To enter into the presence of another human being, then, is to enter the presence of God in a new and different way. We are admonished in the psalm to come into His presence with thanksgiving (Psalm 95:2), not with suspicion, self-seeking, or disrespect. The great theologians Karl Barth and Martin Buber both arrived at this point along their different paths: our obligation is to see God in everyone, not merely as possibility, but as reality. So whenever we mistreat others, we are abusing our relationship with God. And awe alone does not capture what we owe. We should encounter others with a sense of gratitude, for here is a fresh and different corner of God's creation--or, for the secular-minded, a new and different human being. We should be grateful to be traveling where we have not been before.
I'll leave that without comment, except wow that gives me a lot to work on.
I also recommend Stephen Carter's Culture of Disbelief to anyone who is interested in religion and public life. It was published in 1993 (I think) but is still relevant. I think most of my blog readers would find it provocative, even if you don't agree with everything in it. By the way, Carter is a professor at YLS, but I read and appreciated Culture of Disbelief long before we knew where we'd end up (and possibly before I even met Justin, I'm not sure).
Wednesday, November 19, 2008
Tuesday, November 18, 2008
Sometimes children with older siblings do things differently from first-borns. Instead of learning words for familiar objects and names of caregivers first and then combining words into sentences, toddlers with older siblings at home may begin their journey into the world of speech by babbling in sentences. They may sound like fluent speakers of a language no one knows. Eventually, more and more real words sprinkle their babbled sentences, until they are speaking the same language as everyone else.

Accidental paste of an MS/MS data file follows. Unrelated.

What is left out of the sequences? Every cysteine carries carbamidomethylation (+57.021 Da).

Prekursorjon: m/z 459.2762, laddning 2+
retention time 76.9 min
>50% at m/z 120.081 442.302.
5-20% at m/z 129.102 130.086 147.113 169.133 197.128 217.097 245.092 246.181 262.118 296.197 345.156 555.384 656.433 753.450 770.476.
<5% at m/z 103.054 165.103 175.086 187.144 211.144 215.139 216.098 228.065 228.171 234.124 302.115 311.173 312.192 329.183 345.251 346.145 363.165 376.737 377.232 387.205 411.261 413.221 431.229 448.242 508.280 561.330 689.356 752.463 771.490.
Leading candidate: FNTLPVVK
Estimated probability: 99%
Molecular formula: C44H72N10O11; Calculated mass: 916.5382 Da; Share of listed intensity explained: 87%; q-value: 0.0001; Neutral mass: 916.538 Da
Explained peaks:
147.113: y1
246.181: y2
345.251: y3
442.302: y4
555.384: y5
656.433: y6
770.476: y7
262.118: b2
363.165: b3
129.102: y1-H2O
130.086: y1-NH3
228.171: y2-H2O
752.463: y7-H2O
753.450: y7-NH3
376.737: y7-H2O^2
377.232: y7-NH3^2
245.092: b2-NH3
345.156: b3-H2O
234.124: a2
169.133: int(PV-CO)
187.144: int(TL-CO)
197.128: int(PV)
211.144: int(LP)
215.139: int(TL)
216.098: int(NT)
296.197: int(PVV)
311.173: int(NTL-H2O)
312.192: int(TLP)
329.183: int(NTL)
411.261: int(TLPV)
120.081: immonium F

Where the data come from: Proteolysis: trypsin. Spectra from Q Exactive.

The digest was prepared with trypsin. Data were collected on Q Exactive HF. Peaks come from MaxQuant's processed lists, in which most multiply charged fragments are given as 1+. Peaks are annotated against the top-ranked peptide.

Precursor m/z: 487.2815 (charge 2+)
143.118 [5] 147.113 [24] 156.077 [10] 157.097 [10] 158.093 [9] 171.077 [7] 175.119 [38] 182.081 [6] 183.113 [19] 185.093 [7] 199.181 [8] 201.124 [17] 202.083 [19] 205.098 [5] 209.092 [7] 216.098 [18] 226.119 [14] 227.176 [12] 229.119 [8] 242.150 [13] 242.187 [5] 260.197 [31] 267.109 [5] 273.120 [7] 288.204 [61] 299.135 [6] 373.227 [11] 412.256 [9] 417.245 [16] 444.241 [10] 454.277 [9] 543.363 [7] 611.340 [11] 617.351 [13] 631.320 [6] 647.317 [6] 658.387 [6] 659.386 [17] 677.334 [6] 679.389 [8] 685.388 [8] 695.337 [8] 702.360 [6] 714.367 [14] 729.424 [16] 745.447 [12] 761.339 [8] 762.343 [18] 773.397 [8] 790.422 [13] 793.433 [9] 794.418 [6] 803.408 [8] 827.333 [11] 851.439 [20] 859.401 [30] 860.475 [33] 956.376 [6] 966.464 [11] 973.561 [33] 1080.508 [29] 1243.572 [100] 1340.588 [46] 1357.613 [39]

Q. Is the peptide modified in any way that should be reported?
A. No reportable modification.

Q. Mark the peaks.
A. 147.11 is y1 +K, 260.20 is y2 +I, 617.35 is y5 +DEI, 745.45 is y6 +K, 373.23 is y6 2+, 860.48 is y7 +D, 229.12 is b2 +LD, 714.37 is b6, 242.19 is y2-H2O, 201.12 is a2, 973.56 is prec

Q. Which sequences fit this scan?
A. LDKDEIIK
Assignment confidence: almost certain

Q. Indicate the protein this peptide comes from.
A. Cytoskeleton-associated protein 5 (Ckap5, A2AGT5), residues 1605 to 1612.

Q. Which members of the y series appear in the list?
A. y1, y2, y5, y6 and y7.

Um, did I have amnesia for a year of my life there around 2005 or so and give birth to an invisible, low-maintenance child whom only Auletta can hear? Or are Justin and I just really large children? Because Auletta's been babbling since, oh, eight months. I am often a little weirded out when I am around other young children by how little formation and enunciation there is to their verbal expression, but apparently they are normal and Auletta is strange.
Still, because Justin and I are both verbally-oriented people with high expectations for our daughter, we are feeling a little concerned about the fact that Auletta doesn't speak English words yet. She is probably the most social and expressive baby I've ever met (not that I've met a lot, I suppose) and is not shy about babbling whenever and wherever she is and whoever she's around. She waves her finger around while delivering orations (the comparison to Mussolini and Hitler has been made) and has the full range of cadences, structure and emotion in her speech, but she is speaking fluent Auletta-ish, or whatever you want to call it. I think I am starting to detect English words in there somewhere, but I'm not sure if I'm just imagining it. She doesn't seem very interested in imitating us. I guess she thinks her own language is sufficient. She has a lovely voice and I want to understand what she's saying.
So, those of you who have children older than Auletta, which I think is nearly everyone who reads this blog, how did your children's speech develop? Is she at a normal place for 13 months? I know it is probably ridiculous to be anxious at this point, but since talking is one of the things I'm excited about her doing (like, she doesn't walk yet but I don't really care about that so much, partly because she is obviously very close to doing it, partly because when she does it'll mean more work for me so why rush it?), I think about it a lot more than I think about where she's at in regard to eating or sleeping or moving or other things.
Monday, November 17, 2008
Friday, November 14, 2008